The beleaguered Central States Pension Fund has fired back against attacks on its painful rescue plan, saying there’s no time for a “do-over” if Washington rejects it.
Central States, under a controversial 2014 law, has proposed cutting thousands of retirees’ monthly pension checks because the fund is going broke. Many of the cuts would be by half or more, starting in July, and affect many pensioners in their 70s.
Trustees of the pension fund that covers mainly Teamsters union members and retirees said it needs $11 billion in new funding to make good on current and future benefits. Short of a bailout of that size from Congress, or going through with the proposed rescue plan, the fund will collapse, they said.
“If members of Congress are serious about helping Central States participants, then they must pass legislation that provides some or all of this funding,” said a letter from trustees Arthur H. Bunte Jr. and Charles A. Whobrey.
Their letter was dated Feb. 18 and was sent to U.S. Sens. Gary Peters and Debbie Stabenow. The trustees sent an identical letter to U.S. Reps. Debbie Dingell and John Conyers.
The trustees aimed the letters at them for opposing the rescue plan without offering another solution. Moreover, “there is no time for a ‘do-over’ if the rescue plan is rejected,” the letters said.
“This is because each month the plan is delayed will result in larger benefit reductions until the point is reached where the fund can no longer be salvaged,” they wrote.
Thomas Nyhan, executive director of the pension fund, provided the letters and an emailed statement. His statement said Congress needs to support the rescue plan or pass legislation to provide the additional funding the pension plan needs.
“The hard truth is no other course of action will protect participant benefits,” Nyhan wrote.
The pension fund’s response follows a string of public sessions at which Teamsters facing pension cuts blasted the rescue plan. Noted mediator Kenneth Feinberg held the town hall meetings in eight cities, including one in Kansas City earlier this month that attracted 750 people.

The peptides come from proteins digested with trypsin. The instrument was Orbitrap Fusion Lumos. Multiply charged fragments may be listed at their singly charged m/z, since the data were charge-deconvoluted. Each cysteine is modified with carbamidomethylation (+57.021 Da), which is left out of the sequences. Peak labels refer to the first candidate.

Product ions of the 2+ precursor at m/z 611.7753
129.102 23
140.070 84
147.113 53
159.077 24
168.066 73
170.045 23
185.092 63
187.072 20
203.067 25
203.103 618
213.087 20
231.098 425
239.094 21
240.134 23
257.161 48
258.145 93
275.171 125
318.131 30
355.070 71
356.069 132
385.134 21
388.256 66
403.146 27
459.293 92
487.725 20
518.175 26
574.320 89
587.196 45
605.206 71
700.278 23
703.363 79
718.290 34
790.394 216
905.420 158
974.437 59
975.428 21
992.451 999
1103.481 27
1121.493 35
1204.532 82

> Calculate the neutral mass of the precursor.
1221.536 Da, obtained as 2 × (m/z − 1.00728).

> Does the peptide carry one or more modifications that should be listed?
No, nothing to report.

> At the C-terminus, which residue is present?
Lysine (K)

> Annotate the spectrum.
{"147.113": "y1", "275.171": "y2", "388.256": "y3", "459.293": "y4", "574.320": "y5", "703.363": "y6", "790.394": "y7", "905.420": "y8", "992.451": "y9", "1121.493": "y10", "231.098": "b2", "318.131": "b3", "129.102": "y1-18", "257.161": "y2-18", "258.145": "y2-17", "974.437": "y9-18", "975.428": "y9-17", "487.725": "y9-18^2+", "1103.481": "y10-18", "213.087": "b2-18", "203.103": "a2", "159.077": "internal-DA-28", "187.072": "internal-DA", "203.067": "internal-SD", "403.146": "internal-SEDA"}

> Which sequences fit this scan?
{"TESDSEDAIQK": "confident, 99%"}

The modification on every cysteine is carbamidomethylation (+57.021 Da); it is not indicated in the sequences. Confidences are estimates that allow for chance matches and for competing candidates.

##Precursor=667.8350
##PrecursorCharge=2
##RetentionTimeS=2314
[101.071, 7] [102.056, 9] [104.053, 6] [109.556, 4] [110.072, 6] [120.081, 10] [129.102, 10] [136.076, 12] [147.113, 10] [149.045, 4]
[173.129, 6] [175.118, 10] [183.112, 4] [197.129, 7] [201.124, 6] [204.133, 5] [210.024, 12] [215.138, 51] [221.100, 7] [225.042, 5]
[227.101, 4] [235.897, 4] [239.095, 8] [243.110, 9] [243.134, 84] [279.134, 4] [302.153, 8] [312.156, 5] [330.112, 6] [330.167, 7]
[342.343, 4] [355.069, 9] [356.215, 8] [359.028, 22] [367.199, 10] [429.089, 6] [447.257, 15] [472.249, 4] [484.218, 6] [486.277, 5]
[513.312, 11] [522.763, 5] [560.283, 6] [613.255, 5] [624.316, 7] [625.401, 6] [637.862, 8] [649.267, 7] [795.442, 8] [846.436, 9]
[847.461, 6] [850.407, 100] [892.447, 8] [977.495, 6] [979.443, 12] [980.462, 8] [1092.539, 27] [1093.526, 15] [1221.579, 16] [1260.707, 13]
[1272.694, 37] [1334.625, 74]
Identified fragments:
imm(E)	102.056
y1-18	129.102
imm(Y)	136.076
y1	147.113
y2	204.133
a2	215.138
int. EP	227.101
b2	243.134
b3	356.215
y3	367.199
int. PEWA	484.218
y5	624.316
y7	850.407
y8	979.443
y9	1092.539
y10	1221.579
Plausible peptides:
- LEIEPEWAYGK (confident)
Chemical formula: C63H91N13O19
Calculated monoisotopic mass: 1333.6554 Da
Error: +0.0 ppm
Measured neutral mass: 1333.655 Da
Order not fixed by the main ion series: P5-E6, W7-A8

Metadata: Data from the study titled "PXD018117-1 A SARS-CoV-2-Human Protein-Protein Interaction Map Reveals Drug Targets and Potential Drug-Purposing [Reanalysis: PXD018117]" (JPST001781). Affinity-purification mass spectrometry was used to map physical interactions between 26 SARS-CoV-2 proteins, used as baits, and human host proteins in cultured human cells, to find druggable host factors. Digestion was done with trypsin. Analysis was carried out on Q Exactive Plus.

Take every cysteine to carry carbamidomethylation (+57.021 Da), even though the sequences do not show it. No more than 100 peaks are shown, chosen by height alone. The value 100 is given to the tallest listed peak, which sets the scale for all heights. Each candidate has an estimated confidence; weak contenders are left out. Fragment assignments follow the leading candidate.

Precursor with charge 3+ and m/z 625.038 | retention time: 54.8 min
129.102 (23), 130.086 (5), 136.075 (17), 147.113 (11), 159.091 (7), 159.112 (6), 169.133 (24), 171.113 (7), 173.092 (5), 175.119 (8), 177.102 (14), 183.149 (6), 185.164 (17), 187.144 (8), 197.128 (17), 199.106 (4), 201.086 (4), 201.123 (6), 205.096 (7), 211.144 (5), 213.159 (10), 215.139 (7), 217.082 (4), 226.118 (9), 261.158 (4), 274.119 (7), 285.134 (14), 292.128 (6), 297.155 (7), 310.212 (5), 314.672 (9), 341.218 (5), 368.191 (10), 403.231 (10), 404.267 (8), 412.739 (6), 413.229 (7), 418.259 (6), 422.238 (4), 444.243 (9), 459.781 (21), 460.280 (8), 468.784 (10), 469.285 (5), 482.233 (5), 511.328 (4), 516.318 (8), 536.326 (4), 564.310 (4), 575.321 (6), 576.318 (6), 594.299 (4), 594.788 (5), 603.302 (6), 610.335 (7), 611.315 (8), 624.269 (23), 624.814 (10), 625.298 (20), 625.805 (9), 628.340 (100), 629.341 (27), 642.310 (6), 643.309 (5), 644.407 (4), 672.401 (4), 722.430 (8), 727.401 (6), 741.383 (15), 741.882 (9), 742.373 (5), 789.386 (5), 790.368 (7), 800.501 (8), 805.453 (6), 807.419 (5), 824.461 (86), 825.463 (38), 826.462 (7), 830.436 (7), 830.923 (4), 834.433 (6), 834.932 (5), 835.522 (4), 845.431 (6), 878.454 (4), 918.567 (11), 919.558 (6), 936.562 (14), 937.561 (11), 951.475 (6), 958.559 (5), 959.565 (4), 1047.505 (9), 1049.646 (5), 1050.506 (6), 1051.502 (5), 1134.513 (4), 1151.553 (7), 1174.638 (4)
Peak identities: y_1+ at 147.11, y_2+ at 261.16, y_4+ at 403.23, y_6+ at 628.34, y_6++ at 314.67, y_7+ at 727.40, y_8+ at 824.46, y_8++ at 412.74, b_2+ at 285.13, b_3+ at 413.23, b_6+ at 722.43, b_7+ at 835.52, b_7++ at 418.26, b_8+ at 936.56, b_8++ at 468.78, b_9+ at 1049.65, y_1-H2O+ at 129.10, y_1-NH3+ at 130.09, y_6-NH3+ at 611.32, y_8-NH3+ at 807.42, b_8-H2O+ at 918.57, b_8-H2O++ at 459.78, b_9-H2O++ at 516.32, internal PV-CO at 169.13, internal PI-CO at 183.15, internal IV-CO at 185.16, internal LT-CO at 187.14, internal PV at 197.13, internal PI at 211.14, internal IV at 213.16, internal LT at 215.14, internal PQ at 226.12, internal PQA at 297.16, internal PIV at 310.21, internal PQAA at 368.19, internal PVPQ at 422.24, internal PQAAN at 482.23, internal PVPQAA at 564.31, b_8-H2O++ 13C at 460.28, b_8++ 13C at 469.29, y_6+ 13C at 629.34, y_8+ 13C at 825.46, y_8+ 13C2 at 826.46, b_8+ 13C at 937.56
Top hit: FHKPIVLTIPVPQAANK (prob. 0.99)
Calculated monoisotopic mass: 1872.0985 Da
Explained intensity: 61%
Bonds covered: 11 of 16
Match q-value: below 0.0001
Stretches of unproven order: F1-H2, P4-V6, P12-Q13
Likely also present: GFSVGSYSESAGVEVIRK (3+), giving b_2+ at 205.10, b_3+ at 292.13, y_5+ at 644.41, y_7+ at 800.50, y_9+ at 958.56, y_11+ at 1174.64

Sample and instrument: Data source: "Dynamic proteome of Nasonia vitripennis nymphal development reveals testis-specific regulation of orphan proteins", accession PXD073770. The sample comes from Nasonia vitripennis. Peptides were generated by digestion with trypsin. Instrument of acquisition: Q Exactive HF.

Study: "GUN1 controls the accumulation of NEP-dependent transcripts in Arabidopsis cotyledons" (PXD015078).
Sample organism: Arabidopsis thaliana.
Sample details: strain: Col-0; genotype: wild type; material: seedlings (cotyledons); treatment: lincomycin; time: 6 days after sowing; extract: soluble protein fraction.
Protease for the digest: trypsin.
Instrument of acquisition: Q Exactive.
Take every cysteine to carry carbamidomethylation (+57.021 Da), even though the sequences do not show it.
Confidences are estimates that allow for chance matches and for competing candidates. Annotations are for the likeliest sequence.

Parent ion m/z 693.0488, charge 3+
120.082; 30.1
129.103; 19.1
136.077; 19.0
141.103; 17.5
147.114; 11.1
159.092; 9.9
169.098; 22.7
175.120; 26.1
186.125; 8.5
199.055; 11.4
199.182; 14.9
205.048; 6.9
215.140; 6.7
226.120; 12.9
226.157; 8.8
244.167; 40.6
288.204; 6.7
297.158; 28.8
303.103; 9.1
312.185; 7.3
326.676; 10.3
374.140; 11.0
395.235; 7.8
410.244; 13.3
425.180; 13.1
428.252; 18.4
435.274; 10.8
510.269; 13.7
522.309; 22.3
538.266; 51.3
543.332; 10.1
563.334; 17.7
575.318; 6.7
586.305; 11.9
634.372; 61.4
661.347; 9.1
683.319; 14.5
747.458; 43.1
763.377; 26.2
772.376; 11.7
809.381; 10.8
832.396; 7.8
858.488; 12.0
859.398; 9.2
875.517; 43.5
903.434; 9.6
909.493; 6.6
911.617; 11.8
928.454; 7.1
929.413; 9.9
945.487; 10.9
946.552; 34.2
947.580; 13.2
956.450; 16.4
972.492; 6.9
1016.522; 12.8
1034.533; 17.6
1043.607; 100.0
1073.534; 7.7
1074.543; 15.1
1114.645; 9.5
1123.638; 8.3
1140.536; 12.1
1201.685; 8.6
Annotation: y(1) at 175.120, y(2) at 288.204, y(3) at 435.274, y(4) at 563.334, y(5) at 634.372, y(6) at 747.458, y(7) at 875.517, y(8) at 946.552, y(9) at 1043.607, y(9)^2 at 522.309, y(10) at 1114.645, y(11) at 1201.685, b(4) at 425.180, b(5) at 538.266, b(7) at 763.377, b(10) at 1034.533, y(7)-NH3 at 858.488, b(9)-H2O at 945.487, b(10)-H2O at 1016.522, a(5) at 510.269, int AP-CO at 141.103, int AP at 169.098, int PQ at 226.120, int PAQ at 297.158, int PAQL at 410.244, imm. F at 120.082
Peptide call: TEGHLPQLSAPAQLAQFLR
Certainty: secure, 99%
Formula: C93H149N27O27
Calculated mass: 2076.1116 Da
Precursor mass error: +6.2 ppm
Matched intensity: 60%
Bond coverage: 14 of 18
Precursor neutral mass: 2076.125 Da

In Kansas City, several asked Feingberg to reject the plan at least to give them and others a chance to find a less devastating solution.
U.S. Rep. Emanuel Cleaver of Kansas City spoke at the event and pushed back at the Central States trustees’ letter on Wednesday.
“It is disappointing to hear that the Central States Pension Fund Trustees are claiming that nothing else can be done except to strip thousands of retirees of their earned benefits,” Cleaver said in a statement.
“My office is requesting the Department of Justice look into how the fund has been managed all of these years. It would be easy for the Central States Pension Fund to ask the U.S. Treasury to fix this by allowing the reductions or asking Congress for additional funding but first and foremost, we must understand how the fund arrived at this point,” Cleaver said.
The trustees’ letter said that the fund’s shortfall is mostly due to two economic downturns since 2000 and to trucking deregulation, which helped reduce the number of companies paying into the fund and left many bankrupt and unable to pay.
Feinberg has been tasked by the U.S. Treasury secretary to determine whether the Central States proposal meets the terms set down by the 2014 law. Feingberg said he intends to rule by May.
In their letter, the pension fund trustees said Central States participants would see even larger cuts if the plan failed and the Pension Benefit Guarantee Corp. took over.
The Central States Pension Fund is covered by a portion of the PBGC set up for it and other multi-employer pension funds. A different portion of the PBGC covers pension plans that cover single employers.
The trustees’ letter also said that the PBGC “lacks the resources to pay virtually any portion of the guaranteed benefits” for multi-employer plans because of its own funding problems. It urged Congress to not only fund the guarantee program but also to increase the guarantees it provides.